Over the past few days, I, as a Dalit woman, have been trying hard to understand the reasons why the entry of two women into the Sabarimala temple was being hailed as a momentous victory for women’s rights in India. I must confess that I attempted in vain to try and see the logic behind this celebration. Finally, the only way I could wrap my head around this was to temporarily stop thinking as a Dalit woman.
I struggled to make this shift in my head. I told myself not to think about ‘intersectionality’. I kept telling myself to analyse this phenomenon in a vacuum (read: without caste). I tried to build a rationale in my head about the need for understanding this only through a ‘gender’ lens. Think as a ‘woman’, not as a Dalit woman, I kept repeating to myself. [I later figured why I could not do this – read on. You will know why.]
What is being celebrated? Who are the folks calling this a big step forward in women’s rights? How does the entry into the Sabarimala temple signal freedom for women?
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Clearly, the people celebrating this victory at Sabarimala are predominantly dominant caste Hindu women. No single person is ever representative of the entire community and the same holds true for Dalit women as well. From an anti-caste feminist stand-point, the savarna-led feminist movement’s pressure to see this as a great victory for women – all the while being caste-blind – is reductionist, self-centred and hypocritical. There are three reasons I say so.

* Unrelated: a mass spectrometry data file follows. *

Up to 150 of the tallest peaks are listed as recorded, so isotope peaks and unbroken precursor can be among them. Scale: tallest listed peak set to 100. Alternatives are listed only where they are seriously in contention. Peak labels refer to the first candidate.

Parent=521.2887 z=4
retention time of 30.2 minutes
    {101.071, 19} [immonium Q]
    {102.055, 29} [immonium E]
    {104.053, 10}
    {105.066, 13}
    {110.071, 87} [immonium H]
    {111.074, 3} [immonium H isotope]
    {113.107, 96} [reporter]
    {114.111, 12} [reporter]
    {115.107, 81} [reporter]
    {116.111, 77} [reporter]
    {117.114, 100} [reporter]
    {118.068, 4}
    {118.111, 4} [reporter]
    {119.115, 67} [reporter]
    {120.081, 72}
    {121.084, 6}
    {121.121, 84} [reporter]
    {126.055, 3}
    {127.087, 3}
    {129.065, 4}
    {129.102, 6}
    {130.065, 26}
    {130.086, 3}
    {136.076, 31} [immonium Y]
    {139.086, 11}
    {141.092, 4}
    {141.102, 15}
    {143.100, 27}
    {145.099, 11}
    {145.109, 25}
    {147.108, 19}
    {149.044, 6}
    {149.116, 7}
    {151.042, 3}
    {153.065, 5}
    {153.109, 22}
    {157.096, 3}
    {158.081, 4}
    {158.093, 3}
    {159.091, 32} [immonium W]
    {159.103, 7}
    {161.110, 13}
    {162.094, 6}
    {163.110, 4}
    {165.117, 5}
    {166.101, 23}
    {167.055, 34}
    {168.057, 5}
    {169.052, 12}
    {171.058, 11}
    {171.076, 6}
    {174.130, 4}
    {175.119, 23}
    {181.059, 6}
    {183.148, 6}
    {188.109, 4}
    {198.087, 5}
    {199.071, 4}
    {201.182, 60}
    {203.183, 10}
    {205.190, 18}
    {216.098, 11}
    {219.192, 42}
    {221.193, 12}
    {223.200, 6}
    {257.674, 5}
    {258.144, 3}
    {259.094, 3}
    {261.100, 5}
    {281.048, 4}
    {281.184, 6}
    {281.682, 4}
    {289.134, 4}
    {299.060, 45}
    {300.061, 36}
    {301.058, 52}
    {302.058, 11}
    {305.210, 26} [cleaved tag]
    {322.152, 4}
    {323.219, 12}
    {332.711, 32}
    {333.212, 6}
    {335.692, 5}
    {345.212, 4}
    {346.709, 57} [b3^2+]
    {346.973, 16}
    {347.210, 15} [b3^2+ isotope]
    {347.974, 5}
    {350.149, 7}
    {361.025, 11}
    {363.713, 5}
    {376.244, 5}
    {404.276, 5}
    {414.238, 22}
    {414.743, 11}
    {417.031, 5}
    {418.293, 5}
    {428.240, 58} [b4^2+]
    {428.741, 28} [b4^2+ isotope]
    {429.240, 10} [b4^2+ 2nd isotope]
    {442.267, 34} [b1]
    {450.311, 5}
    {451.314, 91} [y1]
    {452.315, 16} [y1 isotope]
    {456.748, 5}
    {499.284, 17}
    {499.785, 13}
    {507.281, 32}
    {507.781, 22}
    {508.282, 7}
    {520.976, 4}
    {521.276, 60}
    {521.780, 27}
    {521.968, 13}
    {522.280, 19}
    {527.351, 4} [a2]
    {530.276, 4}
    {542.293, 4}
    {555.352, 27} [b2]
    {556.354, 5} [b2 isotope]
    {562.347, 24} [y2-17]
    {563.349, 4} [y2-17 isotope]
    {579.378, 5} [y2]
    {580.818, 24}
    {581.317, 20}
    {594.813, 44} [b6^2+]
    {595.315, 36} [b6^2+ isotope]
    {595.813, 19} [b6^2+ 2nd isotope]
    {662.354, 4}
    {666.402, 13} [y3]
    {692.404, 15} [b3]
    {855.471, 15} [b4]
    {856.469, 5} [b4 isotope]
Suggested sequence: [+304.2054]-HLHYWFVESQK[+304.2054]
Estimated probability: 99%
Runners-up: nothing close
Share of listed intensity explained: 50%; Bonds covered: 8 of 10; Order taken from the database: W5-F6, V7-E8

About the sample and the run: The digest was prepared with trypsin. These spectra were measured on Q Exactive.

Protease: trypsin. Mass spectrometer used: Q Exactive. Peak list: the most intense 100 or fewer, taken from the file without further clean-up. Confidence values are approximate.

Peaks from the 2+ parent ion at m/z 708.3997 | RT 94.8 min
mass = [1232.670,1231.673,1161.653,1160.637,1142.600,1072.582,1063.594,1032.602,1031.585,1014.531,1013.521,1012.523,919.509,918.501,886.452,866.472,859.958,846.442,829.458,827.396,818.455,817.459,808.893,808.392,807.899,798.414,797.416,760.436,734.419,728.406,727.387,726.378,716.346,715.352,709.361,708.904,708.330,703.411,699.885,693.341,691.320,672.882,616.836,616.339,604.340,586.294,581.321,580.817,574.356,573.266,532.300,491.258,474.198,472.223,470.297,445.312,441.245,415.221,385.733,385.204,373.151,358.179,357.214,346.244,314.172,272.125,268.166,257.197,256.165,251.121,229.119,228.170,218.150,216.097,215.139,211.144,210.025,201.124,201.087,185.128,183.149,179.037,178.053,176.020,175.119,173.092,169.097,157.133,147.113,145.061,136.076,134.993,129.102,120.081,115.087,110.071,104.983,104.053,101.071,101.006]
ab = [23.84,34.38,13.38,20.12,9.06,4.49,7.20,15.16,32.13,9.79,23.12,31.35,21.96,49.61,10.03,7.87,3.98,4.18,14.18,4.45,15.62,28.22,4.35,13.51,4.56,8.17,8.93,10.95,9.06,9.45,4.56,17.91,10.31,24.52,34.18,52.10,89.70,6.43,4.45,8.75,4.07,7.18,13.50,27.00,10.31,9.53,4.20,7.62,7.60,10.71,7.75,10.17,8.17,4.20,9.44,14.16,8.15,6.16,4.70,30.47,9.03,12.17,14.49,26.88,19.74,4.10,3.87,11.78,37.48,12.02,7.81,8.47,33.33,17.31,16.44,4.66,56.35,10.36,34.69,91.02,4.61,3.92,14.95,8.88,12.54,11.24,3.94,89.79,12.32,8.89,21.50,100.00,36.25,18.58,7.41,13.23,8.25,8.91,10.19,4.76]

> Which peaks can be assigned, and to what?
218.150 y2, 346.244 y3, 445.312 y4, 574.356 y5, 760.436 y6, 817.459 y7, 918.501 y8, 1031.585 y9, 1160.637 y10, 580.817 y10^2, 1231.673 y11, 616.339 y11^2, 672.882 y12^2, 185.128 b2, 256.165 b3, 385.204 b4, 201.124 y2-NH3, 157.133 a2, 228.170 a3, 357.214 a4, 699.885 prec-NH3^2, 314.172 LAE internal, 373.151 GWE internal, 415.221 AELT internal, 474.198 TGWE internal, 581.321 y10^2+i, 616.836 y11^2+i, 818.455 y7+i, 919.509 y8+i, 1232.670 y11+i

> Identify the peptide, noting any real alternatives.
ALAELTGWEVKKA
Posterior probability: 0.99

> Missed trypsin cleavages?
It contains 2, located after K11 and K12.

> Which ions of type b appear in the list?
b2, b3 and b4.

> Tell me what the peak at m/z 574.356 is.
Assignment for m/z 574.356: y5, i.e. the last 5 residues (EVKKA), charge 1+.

Dismantling patriarchy for gender equality?
For a long time, I assumed that the feminist movement in India aimed to puncture patriarchy. This primarily indicates that the path to gender equality meant freedom from male control, which in turn meant applying the brakes on obeisance to men.
For the life of me, I do not understand how ‘patriarchy’ is attacked when women devotees bow down before male priests and a male celibate god? Where in this spectrum lies the end of misogyny? So can somebody please explain to me how and why is the savarna women-led feminist movement in India claiming this to be a historic win for women rights?
Gender equality – shifting of power relations?
My understanding was that feminist politics is geared towards disturbing the status quo and shifting power towards women. The ultimate objective is to transfer the power accumulated in the hands of men.
Once again, I fail to understand how the entry into Sabarimala ushers in a radical change of this kind. What kind of authority is transferred to the women devotees to strengthen decision-making power within the temple they are fighting to enter? The temple continues to be a male bastion, one in which all decisions are made by the exclusive Brahmin boys club. Savarna feminists still continue to welcome the entry of women into Sabarimala as a significant step towards gender equality. No logic or reasoning here.
Economic empowerment towards gender justice?
Economic independence, equal share of resources, access to property rights, creation of assets for women are often viewed as precursors to the emancipation of women. Feminists have lobbied extensively for gender responsive budgets towards exclusive allocations for women centred government schemes. Also, their voices are loud and clear in demanding land and property titles for women. Further, women’s groups have also escalated campaigns for recognizing women’s unpaid care work. One would safely assume that financial liberation and non-dependency on male counterparts would be an important agenda of feminist politics.